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Directive allows businesses venture into E-payment

The National Bank of Ethiopia (NBE) issued a directive allowing businesses to engage in the electronic payment systems that would extend to various services.

The directive dubbed: “Licensing and Authorization of Payment Instrument Issuers”, places a set of rules for businesses to engage in the electronic payment systems.

According to the directive issued on April 1, 2020, the central bank said that businesses, termed as payment instrument issuers, may provide services such as cash in, cash out, local money transfers including domestic remittance, load and transfer to card or bank account, domestic purchases from physical merchants, and inward international remittances among others. The issuers may also be eligible to provide micro saving, micro credit, micro insurance and pension services up on a go ahead from the NBE.

An enterprise fully owned by the Ethiopian government or a share company could venture into the e-payment system. A company that intends to engage in the business of payment instrument issuer, it is required to have a minimum paid up capital of 50 million birr with no one person holding a share of exceeding 20 percent. Apart from these, the company needs to have at least ten shareholders.

The applicant shall preset comprehensive documents that demonstrate its ability to manage the system and allocate the required resources, and pay a non-returnable 5,000 birr for the process. This comprehensive document includes both financial and technical capabilities of the company.

After reviewing the documents submitted, the NBE could reject the request on a number of grounds. The directive states that applications could be rejected if, the applicant or its owners have been convicted of a crime involving a financial transaction; the application and its accompanying documents contain false information; the applicant fails to give any response to a request from the National Bank, within ten days; the submitted documents are incomplete, ambiguous or misleading; and the intended payment instrument to be issued or its related service poses risk on users or the national payment system. But the applicant can apply again after rectifying the causes for the rejection.

Any applicant that received approval from the Bank to provide the services shall implement a set of measures for the management of the e-account. The directive provides that all “electronic accounts and payment instruments shall be denominated only in Ethiopian birr; payment instrument issuers shall exchange funds for equal monetary value of electronic money or vice versa, all transactions made against an electronic account shall only be made electronically and in real time, to ensure maximum protection on transactions related to electronic account, all transactions shall have single factor authentication, like user created personal identification number; and two-factor authentication shall be applied for transaction amounts greater than Ethiopian Birr 1,000, a user shall be entitled to receive an electronic receipt for transactions related to its electronic account or a physical receipt shall be given to the user as a replacement in the case when it is difficult to provide an electronic receipt, the details of the receipt shall include at least: date, time, unique reference, amount, type of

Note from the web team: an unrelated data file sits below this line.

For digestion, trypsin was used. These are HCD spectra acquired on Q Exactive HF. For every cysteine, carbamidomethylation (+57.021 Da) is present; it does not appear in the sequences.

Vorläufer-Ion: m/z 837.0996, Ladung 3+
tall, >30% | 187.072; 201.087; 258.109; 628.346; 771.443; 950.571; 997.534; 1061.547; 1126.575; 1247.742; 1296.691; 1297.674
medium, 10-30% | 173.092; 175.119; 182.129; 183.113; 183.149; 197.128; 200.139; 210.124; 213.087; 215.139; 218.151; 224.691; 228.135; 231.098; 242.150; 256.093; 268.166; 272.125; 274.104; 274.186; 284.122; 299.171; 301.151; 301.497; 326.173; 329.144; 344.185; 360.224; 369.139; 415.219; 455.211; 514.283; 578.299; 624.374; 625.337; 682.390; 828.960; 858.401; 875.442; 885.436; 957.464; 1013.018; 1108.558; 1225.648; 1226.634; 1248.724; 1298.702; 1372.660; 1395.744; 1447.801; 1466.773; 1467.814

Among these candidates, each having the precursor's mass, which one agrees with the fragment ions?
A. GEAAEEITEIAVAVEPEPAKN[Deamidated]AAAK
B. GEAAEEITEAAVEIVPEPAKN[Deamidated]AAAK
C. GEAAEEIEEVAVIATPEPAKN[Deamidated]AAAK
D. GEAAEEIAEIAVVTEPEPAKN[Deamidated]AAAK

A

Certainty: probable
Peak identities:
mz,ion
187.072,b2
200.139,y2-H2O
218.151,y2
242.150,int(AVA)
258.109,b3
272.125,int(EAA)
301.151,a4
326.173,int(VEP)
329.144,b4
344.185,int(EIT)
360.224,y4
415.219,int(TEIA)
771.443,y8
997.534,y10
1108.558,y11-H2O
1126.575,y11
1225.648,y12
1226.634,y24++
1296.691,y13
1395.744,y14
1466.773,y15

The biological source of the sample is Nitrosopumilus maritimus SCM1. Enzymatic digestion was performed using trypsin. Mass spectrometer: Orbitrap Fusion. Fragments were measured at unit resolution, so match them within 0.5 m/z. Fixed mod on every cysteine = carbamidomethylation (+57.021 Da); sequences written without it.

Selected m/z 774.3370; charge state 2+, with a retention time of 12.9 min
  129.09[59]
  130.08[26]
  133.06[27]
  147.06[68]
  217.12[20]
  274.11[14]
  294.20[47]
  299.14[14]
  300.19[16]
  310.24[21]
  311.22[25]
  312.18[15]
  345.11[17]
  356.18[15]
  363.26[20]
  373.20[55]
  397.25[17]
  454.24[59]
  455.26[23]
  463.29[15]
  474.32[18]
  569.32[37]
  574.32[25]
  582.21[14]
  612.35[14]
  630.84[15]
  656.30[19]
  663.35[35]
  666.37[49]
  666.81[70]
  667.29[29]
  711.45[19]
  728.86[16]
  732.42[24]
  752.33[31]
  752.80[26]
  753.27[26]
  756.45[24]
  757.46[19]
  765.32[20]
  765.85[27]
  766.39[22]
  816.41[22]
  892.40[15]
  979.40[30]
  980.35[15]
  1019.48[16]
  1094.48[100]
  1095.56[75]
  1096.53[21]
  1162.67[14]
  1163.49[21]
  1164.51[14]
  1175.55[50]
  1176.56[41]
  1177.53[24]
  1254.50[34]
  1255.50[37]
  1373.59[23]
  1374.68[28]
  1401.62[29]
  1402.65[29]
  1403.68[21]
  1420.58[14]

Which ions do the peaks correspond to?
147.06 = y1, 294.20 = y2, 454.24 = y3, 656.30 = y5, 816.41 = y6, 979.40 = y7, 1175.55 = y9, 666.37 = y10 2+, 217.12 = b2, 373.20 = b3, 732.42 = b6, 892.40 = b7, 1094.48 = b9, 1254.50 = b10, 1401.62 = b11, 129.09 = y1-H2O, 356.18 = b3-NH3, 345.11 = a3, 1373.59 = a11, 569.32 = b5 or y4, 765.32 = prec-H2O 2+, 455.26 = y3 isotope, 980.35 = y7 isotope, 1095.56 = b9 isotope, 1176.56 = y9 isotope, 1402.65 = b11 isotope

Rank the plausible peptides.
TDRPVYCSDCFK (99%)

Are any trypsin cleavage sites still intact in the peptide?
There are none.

transaction, any fee and details of transacting counter party.”

It also requires an issuer to put in place at least three categories up on opening of an e-money account. The first level with a maximum balance of 5,000 birr with an aggregate daily transaction limit of 1,000 birr and an aggregate monthly transaction of 10,000 birr. The second level shall have an account balance of 20,000 birr with 5,000 birr and 40,000 birr daily and monthly transaction limits respectively. The third level is slated to have an account balance of 30,000 birr with 8,000 and 60,000 birr daily and monthly transaction limits respectively. E-accounts belonging to agents and merchants do not have limits on balance and transaction.

The directive which rationalizes that it is important to promote safety and efficiency of the payment systems, innovative payment instruments are important to increase the use of financial services, establishing clear and enabling regulatory requirements are necessary to protect the interests of users of payment methods, and oversight is key to mitigate associated risks and maintain reliability of payment instruments, is expected to encourage businesses proliferate in the sector. Internet and phone service providers like Ethio Telecom will also have the chance to venture into the sector and profit out of their more than 40 million customers out of which the majority rural dwellers are unbanked.